- The Washington Times - Wednesday, November 18, 2009

Defense fueled Maryland’s late-season run to the NCAA tournament last winter with a string of performances featuring steady effort and just enough points to get by.

If need be, it would seem the Terrapins could reprise that winning strategy.

Maryland shook off a shaky offensive night and a depleted frontcourt, pulling away from Fairfield 71-42 on Tuesday at Comcast Center.

“It’s still early,” coach Gary Williams said. “I think we’ve worked hard at it to be a good defensive team. You expect your defense to be there every night. Sometimes it is. Sometimes it isn’t. On a night like this when you don’t shoot it, it better be there.”

It was the fewest points permitted by the Terrapins (2-0) since an 87-38 rout of Maryland-Eastern Shore on Jan. 6, 2004.

Eric Hayes scored 14 points for No. 25 Maryland, which forced the Stags (2-1) into 25 turnovers (against five assists) and a 28.6 percent shooting night.

It was needed, too, considering the short-handed Terps looked disjointed for much of their first game as a ranked team since the 2007 NCAA tournament.

“We rushed a little bit, and we really couldn’t score at first,” guard Greivis Vasquez said. “Then we got it going with our defense, and we ran our break, and then we scored a couple times. That was pretty much the game.”

The offense was choppy at times, showing it could piece together extended spurts against a weary team that very much looked as if it was playing its third game in five days. But some of the problems were merely a matter of limited options.

Williams had little choice but to employ an eight-man rotation. Jin Soo Choi sat out with a right ankle sprain suffered in Friday’s season opener, while Steve Goins (knee) and Dino Gregory (violation of team rules) remained out of action.

The roster issues left little flexibility, and Williams kept Landon Milbourne and either James Padgett or Jordan Williams on the floor for nearly the entire time the outcome wasn’t assured. At times, Sean Mosley (13 points, seven rebounds, four steals) shifted up to the four to provide a breather for Milbourne.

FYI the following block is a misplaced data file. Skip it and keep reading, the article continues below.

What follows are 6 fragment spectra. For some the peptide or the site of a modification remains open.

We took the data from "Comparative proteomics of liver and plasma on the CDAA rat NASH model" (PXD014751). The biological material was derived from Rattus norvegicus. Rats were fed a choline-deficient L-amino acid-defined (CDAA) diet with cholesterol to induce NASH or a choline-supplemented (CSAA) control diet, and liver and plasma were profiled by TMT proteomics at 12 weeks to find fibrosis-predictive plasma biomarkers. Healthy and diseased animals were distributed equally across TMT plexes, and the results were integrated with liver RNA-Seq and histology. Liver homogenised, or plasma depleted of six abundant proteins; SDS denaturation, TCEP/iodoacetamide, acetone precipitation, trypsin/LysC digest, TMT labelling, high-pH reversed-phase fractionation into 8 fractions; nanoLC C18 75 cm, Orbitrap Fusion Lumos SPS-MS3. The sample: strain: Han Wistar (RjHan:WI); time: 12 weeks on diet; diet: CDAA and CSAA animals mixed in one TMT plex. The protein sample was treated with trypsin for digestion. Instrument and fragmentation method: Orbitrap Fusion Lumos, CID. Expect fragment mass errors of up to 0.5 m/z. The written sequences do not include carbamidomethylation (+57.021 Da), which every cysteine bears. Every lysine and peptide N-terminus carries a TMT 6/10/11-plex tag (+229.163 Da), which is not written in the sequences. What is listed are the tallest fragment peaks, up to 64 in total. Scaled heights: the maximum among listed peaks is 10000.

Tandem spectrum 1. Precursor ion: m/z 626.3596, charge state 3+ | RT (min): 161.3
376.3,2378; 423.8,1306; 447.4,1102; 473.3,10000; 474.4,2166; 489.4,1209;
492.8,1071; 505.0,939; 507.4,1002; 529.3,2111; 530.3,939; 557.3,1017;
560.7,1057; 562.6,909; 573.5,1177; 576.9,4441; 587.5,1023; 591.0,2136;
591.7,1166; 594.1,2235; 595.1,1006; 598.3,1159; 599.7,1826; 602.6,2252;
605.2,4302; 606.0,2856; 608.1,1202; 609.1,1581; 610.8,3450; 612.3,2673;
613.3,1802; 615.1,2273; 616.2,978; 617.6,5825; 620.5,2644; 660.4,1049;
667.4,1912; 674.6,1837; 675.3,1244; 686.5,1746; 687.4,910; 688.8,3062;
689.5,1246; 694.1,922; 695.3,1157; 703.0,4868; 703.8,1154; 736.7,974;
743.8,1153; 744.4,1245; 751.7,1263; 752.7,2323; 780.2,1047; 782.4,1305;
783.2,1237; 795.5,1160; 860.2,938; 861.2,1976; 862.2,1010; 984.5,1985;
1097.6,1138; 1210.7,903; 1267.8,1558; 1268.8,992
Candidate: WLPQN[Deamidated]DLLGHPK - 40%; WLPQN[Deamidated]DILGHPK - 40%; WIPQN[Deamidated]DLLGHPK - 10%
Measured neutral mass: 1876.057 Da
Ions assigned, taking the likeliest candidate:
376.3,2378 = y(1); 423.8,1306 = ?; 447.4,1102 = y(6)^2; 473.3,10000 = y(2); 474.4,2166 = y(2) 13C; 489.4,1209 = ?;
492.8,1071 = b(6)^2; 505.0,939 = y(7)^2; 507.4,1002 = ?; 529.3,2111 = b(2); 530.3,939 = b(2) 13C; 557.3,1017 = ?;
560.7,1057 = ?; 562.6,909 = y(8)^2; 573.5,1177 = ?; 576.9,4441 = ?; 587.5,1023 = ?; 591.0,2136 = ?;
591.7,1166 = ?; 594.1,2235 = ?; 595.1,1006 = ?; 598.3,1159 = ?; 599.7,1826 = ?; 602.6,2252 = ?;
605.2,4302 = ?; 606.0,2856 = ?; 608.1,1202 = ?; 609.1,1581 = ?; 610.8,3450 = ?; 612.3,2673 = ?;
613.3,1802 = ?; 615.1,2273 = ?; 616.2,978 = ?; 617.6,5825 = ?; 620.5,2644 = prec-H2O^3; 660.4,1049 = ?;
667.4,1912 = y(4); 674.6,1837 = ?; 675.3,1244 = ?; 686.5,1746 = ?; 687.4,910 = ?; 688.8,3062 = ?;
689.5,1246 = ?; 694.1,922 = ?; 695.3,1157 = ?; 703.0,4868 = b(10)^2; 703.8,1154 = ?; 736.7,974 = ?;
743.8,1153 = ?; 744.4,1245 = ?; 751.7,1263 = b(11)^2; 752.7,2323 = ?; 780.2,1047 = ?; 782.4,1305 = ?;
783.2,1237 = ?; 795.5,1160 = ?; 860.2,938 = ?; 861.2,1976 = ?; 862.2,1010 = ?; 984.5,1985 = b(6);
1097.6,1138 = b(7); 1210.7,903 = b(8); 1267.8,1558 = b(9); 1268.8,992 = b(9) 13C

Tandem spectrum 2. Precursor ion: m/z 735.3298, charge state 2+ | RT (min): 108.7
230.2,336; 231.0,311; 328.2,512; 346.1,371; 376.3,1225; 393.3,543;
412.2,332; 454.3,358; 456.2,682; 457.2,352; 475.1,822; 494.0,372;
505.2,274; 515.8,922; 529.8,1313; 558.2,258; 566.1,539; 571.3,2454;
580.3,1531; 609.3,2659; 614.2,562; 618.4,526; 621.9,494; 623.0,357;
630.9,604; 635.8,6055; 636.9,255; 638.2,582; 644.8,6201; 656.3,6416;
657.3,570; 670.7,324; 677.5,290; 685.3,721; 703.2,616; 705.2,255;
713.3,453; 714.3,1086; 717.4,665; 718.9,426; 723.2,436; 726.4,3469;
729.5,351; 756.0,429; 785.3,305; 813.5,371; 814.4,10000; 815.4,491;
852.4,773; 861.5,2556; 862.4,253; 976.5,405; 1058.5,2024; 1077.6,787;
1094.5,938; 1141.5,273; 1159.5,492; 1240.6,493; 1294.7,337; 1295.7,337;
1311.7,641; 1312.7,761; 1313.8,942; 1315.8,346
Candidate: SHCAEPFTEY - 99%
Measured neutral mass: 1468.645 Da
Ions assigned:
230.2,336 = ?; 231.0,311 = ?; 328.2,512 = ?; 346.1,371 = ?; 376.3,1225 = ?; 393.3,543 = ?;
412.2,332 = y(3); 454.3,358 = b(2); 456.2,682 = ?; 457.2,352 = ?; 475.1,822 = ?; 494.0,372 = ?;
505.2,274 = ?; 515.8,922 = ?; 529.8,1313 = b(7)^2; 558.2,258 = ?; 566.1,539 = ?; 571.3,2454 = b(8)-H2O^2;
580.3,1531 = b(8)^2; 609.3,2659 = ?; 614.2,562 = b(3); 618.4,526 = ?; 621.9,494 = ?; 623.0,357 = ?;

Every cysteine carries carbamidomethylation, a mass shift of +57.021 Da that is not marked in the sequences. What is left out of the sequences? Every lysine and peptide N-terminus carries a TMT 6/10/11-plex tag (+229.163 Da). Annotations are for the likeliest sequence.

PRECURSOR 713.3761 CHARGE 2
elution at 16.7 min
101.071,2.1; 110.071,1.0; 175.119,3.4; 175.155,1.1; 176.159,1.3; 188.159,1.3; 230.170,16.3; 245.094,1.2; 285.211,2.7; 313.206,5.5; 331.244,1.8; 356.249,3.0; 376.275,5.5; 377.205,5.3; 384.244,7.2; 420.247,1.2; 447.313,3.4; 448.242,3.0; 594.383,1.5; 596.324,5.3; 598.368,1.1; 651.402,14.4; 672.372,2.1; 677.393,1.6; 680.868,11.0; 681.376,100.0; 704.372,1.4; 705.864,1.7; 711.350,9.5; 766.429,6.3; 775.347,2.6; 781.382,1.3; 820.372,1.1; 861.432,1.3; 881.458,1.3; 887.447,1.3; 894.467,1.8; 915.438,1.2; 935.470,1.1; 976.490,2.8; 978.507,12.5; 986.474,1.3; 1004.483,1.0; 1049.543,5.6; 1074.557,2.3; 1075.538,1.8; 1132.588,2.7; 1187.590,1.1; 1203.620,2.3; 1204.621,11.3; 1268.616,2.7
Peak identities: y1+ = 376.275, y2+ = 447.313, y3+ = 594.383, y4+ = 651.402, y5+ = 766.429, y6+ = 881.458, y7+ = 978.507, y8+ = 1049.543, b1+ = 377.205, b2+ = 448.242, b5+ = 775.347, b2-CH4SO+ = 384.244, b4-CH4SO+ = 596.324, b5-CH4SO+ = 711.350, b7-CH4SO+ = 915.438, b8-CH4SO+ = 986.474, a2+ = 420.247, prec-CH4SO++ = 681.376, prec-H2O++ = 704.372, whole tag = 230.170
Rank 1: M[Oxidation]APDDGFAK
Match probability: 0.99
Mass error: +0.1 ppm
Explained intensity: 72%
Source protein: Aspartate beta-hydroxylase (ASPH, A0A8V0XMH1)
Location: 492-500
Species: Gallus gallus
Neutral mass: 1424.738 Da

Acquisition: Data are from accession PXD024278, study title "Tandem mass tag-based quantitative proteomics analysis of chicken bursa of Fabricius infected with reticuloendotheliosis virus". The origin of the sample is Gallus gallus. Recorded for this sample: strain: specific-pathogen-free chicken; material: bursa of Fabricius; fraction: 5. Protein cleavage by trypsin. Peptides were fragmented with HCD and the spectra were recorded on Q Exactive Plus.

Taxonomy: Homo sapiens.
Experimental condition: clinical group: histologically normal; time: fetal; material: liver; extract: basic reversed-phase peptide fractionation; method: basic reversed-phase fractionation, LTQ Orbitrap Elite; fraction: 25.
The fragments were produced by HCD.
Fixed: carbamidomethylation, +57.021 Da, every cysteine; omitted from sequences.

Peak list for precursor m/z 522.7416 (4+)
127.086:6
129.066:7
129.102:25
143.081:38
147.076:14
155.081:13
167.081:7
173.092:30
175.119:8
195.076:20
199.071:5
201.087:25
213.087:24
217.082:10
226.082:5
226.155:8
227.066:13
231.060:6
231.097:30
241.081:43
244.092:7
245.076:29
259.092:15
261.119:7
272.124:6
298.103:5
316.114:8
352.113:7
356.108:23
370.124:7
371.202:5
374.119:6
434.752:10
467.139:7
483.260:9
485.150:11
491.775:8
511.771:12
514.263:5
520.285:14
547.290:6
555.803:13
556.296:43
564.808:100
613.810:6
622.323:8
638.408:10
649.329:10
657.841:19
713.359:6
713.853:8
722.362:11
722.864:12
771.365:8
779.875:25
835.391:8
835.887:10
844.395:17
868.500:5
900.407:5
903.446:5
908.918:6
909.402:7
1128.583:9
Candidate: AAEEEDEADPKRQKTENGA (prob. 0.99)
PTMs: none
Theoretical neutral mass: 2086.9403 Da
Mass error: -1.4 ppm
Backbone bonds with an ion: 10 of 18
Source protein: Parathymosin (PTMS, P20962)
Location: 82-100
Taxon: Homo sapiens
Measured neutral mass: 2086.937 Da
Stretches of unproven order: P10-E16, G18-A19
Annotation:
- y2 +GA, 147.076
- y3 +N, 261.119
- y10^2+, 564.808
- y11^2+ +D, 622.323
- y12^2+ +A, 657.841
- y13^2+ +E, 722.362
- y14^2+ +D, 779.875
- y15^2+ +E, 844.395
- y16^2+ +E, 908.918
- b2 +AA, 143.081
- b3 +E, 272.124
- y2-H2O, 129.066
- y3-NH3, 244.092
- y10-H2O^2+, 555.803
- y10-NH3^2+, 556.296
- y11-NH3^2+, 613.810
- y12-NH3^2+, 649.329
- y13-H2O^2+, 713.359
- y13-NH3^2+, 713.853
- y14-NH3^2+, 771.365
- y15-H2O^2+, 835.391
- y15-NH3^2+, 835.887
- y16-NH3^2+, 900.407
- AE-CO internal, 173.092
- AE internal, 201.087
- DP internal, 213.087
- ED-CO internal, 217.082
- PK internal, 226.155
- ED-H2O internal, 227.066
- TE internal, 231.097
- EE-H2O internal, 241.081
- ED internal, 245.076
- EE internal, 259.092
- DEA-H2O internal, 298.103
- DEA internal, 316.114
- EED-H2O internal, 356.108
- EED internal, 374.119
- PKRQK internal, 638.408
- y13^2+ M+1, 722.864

The Terps essentially finished off the Stags in two bursts. After falling behind 12-7, Maryland held Fairfield scoreless for nearly eight minutes and constructed a 10-point lead. Still, Fairfield was within 30-22 at the break as Maryland committed nine turnovers in the first half.

Like in the opener, the Terps fared far better after halftime. They rattled off a 14-4 burst, then maintained their defensive pressure to stymie the Stags.

The offense, though, was a bit of concern for Maryland, which was forced to contend with Fairfield’s constant switching in the early stages of the night. The Terps had 13 assists and 14 turnovers, a striking figure for a team with an entire backcourt back this season.

“We’ve been a little bit of a flux situation in practice where we’re not sure who we have for games,” Gary Williams said. “We’re not able to be maybe as smooth as we’d like to be offensively. Their changing defenses had as much to do with that as anything.”

Ultimately, there could be few complaints. The Terps easily dispatched a team that on paper looked like the season’s most dangerous nonconference visitor to College Park, and Maryland opened a season with consecutive victories of at least 29 points for the first time since 1991-92.

Still, there was little question where the Terps stand - and what must be improved before next week’s Maui Invitational.

“Holding a team to 42 points, that definitely shows our defense is ahead of our offense,” guard Adrian Bowie said.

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